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6 Reasons Scleral Lenses Can Manage Your Dry Eye Syndrome

6 Reasons Scleral Lenses Can Manage Your Dry Eye Syndrome 640×350If your eyes feel itchy or dry much of the time or if your eyes are red or irritated, there’s a good chance you have dry eye syndrome.

Eye drops and artificial tears may give you temporary relief, but they often don’t help solve the problem especially if someone has a chronic or severe dry eye syndrome. There are other solutions, but one that works particularly well are scleral lenses.

Scleral lenses are custom-made contact lenses that are about the same size as a soft lens, but that's about where the similarity ends.  We usually prescribe scleral lenses to correct aberrations and abnormalities in the cornea for certain diseases.  Scleral lenses can make a huge difference and improve the quality of life for people who have intractable dry eye symptoms. Here’s why:

1. Scleral lenses don’t irritate the cornea like some other types of contact lenses

Standard contact lenses typically can't solve both vision correction and persistent dry eye syndrome. Standard soft lenses sit on the cornea, and that can be very irritating. Scleral lenses don't sit on the cornea, but rather, vault over the cornea and sit on the sclera (the white of the eye). The lenses do not come into contact with the corneal surface, reducing discomfort.

2. The scleral lens design ensures constant hydration of the eye

Scleral lenses vault over the cornea and creates a fluid reservoir of saline that fills the space between the surface of the cornea and the scleral lens. The cornea is therefore constantly hydrated.  To help lubricate and promote healing of the ocular surface, artificial tears and antibiotics can be placed into that 'lens' bowl' before the lens is inserted onto the eye.

3. Scleral lenses protect the cornea

Dry eye syndrome makes the corneas more susceptible to injury. The eyelids cause friction every time they blink over the cornea.  Even just  rubbing the eye or even blinking can make the situation worse.  Scleral lenses act as a barrier between a patient's eyes and their eyelids, as well as the outside environment.

4. Scleral Lenses allow the eye to regain a healthier appearance

Patients with Dry Eye Syndrome often have red or bloodshot eyes. Scleral lenses serve a therapeutic role, almost like a clear bandage, and they shield the cornea from the outside world.  The redness starts to become less because the cornea now has enough moisture.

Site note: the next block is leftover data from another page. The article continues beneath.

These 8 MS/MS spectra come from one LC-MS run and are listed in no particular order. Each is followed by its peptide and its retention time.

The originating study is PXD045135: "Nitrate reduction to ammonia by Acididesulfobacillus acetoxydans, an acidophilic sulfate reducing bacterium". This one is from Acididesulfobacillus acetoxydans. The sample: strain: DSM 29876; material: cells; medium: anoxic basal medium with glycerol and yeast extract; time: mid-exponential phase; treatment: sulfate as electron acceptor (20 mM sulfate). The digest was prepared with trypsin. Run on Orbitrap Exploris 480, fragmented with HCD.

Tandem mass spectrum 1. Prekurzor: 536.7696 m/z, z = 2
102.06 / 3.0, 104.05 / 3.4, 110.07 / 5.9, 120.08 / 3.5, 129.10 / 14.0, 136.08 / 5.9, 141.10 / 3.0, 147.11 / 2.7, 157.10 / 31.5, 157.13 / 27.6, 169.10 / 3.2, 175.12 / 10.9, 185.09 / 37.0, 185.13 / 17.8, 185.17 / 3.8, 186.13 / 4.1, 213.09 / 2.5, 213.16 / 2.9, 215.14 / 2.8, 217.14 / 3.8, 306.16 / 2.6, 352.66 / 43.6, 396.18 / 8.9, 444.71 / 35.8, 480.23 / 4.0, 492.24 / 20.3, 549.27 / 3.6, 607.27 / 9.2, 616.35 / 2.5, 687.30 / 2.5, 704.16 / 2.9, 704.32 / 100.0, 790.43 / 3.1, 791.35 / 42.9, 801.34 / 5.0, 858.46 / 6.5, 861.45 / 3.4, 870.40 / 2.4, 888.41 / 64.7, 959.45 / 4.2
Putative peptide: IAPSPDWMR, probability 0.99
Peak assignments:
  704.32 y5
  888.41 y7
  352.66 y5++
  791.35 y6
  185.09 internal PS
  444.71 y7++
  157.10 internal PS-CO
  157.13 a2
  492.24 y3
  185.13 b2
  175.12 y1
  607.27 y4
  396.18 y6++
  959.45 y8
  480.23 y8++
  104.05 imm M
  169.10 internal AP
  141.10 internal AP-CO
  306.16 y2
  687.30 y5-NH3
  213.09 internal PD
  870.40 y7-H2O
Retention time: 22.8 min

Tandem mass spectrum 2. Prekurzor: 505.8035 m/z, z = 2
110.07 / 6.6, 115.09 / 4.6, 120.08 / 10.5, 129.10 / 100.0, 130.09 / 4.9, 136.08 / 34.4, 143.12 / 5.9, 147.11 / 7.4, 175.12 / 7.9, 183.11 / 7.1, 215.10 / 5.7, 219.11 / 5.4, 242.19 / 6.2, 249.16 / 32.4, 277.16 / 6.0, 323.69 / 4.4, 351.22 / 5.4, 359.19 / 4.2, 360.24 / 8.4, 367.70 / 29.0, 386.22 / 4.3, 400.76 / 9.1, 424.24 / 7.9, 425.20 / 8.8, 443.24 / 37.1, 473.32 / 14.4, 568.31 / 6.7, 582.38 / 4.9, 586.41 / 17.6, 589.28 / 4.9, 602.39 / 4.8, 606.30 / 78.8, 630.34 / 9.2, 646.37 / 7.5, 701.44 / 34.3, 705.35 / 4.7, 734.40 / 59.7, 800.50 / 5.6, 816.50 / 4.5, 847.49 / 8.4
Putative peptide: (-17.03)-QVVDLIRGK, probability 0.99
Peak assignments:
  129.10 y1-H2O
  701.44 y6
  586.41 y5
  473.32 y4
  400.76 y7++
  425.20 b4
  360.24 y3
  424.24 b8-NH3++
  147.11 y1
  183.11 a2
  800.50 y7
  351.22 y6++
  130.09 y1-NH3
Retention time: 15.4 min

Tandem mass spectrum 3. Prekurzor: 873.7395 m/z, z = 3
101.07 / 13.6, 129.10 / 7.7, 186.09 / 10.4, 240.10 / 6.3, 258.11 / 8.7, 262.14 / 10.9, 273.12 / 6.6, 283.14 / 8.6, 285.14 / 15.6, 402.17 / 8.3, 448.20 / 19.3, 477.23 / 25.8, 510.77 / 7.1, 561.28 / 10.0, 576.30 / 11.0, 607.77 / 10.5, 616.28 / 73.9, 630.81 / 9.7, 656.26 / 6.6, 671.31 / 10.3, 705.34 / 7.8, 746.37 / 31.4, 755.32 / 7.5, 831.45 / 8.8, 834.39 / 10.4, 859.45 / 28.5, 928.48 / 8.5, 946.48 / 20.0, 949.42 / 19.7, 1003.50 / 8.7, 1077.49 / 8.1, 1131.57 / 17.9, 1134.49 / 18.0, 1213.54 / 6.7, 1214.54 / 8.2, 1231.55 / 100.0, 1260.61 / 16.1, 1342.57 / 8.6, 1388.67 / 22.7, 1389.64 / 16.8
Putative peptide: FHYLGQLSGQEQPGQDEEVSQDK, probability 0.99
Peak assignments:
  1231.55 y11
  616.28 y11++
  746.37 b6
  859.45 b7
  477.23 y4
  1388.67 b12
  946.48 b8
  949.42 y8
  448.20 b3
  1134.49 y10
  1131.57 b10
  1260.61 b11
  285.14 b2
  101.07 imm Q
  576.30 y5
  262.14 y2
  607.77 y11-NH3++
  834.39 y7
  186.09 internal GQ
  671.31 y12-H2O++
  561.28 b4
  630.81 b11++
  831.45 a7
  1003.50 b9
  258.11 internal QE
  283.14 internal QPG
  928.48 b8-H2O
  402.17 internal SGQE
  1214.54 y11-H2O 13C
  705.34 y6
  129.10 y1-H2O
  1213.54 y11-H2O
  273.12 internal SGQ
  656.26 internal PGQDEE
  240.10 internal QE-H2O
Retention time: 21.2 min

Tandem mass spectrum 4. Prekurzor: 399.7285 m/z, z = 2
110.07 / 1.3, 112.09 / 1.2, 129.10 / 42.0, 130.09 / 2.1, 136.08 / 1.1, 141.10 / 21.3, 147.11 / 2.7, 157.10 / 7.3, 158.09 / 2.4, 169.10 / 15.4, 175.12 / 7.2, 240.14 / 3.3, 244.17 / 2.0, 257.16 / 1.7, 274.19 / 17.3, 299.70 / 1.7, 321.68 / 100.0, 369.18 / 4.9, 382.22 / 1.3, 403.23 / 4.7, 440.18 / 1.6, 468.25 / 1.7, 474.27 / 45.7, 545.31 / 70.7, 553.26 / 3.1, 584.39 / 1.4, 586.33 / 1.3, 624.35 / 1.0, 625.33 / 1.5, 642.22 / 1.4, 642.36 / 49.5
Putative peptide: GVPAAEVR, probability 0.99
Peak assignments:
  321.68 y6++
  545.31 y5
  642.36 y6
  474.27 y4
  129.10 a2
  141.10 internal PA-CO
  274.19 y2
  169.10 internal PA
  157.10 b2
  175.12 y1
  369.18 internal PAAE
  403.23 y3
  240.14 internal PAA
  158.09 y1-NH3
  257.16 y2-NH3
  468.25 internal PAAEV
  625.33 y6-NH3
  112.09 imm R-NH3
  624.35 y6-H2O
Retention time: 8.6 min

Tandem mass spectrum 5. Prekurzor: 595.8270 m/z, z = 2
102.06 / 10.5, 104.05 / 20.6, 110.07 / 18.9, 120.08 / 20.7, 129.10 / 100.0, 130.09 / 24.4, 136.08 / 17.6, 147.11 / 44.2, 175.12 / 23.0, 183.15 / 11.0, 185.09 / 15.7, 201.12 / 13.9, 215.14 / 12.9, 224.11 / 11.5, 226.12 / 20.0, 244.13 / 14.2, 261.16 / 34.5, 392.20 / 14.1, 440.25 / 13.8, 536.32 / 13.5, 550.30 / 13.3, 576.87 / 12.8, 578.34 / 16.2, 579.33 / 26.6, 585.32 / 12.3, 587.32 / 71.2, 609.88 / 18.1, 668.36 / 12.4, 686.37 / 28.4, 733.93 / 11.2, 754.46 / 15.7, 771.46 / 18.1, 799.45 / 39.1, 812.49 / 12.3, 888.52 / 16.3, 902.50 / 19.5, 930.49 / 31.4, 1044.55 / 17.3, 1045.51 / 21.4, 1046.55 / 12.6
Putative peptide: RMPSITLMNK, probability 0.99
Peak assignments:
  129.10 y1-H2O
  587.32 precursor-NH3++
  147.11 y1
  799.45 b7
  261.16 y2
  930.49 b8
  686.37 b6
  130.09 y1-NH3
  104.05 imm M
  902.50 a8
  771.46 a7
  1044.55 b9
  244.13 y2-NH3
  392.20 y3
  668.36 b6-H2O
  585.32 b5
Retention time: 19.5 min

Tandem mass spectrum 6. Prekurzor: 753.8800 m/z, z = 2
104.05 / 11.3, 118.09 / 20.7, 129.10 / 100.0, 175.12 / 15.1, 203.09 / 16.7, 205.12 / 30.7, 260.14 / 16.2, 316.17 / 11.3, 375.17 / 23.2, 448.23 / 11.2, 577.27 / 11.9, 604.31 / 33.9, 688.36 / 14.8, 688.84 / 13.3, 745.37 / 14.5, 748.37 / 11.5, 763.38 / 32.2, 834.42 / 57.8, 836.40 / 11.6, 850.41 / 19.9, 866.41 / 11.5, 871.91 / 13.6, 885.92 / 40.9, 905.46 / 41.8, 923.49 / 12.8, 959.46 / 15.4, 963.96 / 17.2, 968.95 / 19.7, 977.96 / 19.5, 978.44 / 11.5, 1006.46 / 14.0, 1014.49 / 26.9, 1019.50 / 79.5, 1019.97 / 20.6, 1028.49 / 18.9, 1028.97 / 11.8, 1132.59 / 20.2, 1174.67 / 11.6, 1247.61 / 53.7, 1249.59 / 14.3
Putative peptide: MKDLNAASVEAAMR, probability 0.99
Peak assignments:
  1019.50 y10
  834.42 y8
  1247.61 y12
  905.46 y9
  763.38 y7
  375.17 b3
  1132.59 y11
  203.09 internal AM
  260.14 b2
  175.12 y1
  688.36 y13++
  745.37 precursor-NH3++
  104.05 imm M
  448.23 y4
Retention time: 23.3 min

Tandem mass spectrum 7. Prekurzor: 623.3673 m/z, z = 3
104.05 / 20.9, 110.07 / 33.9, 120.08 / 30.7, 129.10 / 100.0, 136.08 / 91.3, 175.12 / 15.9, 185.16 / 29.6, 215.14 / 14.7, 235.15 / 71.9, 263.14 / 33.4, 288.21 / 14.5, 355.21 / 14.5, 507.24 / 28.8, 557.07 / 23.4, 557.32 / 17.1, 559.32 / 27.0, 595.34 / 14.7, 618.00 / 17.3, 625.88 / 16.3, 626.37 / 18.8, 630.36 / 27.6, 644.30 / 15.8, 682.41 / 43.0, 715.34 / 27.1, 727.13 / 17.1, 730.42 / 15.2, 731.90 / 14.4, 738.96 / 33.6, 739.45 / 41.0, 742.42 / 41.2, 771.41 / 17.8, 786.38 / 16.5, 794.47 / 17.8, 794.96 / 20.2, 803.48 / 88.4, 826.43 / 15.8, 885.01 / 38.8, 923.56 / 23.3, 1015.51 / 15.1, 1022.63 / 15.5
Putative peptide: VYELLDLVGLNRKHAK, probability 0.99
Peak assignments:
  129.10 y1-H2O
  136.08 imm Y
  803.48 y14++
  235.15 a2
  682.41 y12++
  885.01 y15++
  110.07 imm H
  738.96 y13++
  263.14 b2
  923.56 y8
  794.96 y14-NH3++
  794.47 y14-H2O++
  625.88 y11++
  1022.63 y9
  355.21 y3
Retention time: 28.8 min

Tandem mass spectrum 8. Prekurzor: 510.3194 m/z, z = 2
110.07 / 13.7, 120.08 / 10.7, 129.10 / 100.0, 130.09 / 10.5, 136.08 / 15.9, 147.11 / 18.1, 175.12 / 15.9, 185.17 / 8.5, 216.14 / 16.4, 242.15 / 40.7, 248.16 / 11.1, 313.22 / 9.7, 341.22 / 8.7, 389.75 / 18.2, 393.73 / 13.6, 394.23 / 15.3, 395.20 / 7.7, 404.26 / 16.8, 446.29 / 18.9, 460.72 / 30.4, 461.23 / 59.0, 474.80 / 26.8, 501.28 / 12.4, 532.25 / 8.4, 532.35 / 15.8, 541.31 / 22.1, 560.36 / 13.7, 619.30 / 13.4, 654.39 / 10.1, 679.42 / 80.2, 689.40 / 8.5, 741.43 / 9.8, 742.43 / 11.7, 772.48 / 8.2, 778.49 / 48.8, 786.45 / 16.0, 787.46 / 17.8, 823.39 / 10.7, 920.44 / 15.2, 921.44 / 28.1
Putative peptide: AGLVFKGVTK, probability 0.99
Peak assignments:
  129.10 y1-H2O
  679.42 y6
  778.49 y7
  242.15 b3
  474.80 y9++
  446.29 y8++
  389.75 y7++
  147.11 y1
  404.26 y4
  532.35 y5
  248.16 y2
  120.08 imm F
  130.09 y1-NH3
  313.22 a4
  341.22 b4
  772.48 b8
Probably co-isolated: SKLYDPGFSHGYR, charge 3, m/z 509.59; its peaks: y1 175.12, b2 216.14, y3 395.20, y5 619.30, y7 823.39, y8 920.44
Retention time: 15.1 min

5. You can continue using artificial tears and eye drops while wearing scleral lenses

But you will probably find you don't need to keep using those eye drops as often, or even at all.  Some people might need eye drops only at night, after they have removed their lenses.

6. Scleral lenses can dramatically improve quality of life

Patients with dry eye syndrome can feel worn down by the almost constant discomfort and eye fatigue, not to mention looking tired all the time due to eye redness.

For patients who have suffered from severe dry eye syndrome for months or years, finding relief while enjoying clear and comfortable vision definitely boosts their quality of life.

If you suffer from dry eye syndrome and have been looking for a more effective treatment option, ask Dr. Moshe Roth and Dr. Steffani Tiomno about scleral lenses. Call Family Eye Care today to schedule your consultation and learn more about these special lenses.

Family Eye Care serves patients from Old Bridge, East Brunswick, Woodbridge, and Edison, New Jersey and surrounding communities.

Frequently Asked Questions with Dr. Moshe Roth and Dr. Steffani Tiomno

Q: What are scleral lenses?

  • A: Scleral contact lenses are gas-permeable lenses that sit on the sclera (the white area of the eye) and form a dome over the cornea. This dome forms a new optical surface over the injured, uneven or dry cornea, allowing for sharper and more comfortable vision.

Q: How long do scleral lenses last?

  • A: These gas permeable contacts are made of high-quality, long-lasting materials and typically last a year. Scleral lenses are a little more expensive than standard contact lenses, they are a worthwhile investment, particularly for those with hard-to-fit eyes, keratoconus, astigmatism or dry eye syndrome.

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